A serendipitous discovery by scientists at the University of Portsmouth may help in the future fight against plastic pollution.
The story began in Japan in 2016, when a team of researchers found that there was a bacteria present in bottle-trash sites that produced an enzyme that was efficient in “degrading and assimilating” PET, a type of plastic often used in bottles that persists in the environment for hundreds of years. Scientists dubbed the enzyme PETase and it became a foundation for future studies.
Fast forward to 2018 and it appears that scientists have made a potential breakthrough, they discovered a mutant version of PETase that is even more efficient at degrading plastic than its natural counterpart. They were examining the structure of the enzyme and were trying to understand how it naturally evolved when they engineered an even better version. “Serendipity often plays a significant role in fundamental scientific research and our discovery here is no exception,” said McGeehan,director of the Institute of Biological and Biomedical Sciences in the School of Biological Sciences at Portsmouth. “Although the improvement is modest, this unanticipated discovery suggests that there is room to further improve these enzymes, moving us closer to a recycling solution for the ever-growing mountain of discarded plastics.”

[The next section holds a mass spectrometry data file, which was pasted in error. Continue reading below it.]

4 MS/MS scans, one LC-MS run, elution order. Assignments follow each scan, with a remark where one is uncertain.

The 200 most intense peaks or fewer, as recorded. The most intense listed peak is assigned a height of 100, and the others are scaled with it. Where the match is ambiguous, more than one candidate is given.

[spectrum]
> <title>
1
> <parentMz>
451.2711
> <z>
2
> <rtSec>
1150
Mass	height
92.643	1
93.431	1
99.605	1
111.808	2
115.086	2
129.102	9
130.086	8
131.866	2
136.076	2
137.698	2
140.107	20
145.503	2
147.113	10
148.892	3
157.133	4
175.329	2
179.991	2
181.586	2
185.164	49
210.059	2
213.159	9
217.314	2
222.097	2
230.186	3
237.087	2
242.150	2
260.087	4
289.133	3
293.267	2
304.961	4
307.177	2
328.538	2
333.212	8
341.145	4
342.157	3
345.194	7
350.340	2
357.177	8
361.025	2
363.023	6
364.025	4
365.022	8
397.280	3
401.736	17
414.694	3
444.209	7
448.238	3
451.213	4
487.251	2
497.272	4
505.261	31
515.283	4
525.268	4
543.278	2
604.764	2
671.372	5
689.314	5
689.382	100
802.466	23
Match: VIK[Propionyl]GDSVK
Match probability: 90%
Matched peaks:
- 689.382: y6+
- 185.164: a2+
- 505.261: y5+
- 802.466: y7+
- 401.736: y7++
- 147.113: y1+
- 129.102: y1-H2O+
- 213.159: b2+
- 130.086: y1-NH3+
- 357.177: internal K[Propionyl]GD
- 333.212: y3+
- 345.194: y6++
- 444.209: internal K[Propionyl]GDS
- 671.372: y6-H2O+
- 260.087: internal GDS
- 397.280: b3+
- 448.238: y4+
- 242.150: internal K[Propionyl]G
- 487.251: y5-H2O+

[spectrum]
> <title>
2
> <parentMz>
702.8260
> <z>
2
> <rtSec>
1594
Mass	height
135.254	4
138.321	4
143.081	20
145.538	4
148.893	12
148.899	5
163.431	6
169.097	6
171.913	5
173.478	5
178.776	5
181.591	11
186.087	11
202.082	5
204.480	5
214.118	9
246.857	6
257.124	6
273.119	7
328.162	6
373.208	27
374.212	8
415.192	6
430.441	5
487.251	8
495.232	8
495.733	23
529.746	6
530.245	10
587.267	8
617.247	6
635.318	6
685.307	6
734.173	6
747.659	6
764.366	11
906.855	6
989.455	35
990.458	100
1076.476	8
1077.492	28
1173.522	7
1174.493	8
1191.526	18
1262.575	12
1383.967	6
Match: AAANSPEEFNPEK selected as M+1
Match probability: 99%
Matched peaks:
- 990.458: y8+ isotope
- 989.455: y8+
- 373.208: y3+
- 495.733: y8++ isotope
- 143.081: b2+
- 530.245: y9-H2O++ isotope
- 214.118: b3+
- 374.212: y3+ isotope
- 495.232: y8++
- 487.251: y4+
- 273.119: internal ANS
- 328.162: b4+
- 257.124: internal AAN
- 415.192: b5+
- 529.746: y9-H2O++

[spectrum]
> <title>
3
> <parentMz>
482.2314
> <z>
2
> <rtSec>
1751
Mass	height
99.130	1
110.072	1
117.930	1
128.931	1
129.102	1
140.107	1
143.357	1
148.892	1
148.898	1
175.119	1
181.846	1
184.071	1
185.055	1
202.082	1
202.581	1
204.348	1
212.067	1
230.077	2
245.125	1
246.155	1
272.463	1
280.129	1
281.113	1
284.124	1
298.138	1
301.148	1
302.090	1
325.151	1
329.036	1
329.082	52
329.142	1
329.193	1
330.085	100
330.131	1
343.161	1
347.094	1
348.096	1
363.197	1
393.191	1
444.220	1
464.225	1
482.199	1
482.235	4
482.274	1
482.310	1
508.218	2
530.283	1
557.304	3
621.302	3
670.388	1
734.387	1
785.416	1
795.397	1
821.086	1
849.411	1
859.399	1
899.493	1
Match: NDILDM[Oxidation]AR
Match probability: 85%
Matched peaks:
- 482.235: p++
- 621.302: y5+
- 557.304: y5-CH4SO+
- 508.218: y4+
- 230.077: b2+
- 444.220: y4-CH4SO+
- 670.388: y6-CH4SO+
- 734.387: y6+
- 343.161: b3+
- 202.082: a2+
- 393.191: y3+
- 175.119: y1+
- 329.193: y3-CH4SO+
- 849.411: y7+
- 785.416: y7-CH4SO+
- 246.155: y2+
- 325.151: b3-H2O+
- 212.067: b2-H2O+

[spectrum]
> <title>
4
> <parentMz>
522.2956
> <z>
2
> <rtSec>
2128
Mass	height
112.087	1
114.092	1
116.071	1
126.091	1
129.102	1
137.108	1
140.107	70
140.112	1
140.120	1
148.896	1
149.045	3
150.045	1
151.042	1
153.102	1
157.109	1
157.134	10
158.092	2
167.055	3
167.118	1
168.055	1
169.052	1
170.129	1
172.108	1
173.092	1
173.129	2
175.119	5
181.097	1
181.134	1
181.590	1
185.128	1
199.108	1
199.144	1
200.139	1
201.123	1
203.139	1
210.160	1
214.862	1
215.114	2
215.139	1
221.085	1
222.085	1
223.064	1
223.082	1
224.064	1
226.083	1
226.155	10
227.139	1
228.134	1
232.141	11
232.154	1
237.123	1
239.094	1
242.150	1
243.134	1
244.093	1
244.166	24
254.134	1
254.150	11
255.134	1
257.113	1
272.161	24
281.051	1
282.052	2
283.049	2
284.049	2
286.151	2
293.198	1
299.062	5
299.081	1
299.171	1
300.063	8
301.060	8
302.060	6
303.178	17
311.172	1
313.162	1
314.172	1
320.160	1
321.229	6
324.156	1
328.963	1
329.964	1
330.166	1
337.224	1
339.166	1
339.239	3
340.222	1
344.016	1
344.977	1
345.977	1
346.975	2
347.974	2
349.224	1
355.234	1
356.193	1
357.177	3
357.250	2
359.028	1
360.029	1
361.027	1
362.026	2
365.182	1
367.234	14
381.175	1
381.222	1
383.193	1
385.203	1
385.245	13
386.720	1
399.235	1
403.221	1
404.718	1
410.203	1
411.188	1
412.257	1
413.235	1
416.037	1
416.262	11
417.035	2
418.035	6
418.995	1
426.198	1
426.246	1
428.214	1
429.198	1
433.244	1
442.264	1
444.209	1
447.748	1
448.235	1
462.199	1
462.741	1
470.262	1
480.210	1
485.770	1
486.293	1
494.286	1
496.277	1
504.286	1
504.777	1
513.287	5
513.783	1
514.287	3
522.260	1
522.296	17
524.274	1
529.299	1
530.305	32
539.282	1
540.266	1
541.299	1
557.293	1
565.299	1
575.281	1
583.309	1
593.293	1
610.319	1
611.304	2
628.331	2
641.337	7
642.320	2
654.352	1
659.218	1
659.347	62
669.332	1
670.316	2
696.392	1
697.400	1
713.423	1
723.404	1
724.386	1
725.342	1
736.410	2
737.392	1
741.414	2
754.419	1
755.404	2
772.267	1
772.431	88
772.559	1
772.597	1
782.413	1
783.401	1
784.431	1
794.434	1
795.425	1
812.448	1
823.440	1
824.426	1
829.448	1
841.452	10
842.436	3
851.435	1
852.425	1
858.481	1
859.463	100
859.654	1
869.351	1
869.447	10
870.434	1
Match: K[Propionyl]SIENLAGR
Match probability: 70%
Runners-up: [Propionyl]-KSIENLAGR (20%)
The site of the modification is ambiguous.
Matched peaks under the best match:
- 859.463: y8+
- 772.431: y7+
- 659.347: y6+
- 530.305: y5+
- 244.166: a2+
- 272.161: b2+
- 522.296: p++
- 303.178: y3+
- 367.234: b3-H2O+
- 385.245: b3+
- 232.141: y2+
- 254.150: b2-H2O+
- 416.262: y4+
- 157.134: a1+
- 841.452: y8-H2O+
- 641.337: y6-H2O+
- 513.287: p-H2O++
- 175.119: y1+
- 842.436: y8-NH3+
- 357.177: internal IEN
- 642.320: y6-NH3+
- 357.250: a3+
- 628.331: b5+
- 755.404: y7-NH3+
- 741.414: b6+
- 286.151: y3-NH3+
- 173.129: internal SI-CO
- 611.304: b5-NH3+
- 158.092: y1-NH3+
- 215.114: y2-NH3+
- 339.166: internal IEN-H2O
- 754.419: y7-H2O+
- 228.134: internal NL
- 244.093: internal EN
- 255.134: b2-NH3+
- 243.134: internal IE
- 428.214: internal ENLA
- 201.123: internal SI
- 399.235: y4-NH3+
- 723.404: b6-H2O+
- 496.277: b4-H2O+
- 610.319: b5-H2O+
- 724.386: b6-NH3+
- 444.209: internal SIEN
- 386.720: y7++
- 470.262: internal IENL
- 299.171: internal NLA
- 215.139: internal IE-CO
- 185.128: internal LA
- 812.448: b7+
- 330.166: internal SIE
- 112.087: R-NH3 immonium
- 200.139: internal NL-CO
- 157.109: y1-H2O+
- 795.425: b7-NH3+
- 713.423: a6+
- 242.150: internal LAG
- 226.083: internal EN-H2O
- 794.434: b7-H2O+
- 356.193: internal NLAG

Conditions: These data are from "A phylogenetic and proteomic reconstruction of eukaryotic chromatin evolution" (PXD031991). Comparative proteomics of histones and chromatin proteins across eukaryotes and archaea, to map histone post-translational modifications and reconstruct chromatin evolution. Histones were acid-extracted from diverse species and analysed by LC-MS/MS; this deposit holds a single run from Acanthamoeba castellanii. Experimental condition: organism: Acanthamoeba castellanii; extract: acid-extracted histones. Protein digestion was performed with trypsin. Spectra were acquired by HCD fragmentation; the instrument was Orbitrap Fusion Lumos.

“Enzymes are non-toxic, biodegradable and can be produced in large amounts by microorganisms,” said Oliver Jones, a expert in analytical chemistry at Royal Melbourne Institute of Technology University. “There is strong potential to use enzyme technology to help with society’s growing waste problem by breaking down some of the most commonly used plastics.”
“We can all play a significant part in dealing with the plastic problem, but the scientific community who ultimately created these ‘wonder materials’ must now use all the technology at their disposal to develop real solutions.” McGeehan said. “It’s well within the possibility that in the coming years we will see an industrially viable process to turn PET, and potentially other (plastics), back into their original building blocks so that they can be sustainably recycled,”
Though this discovery has a strong potential for minimising plastic pollution, independent scientists have warned that the enzyme’s development is in the early stages.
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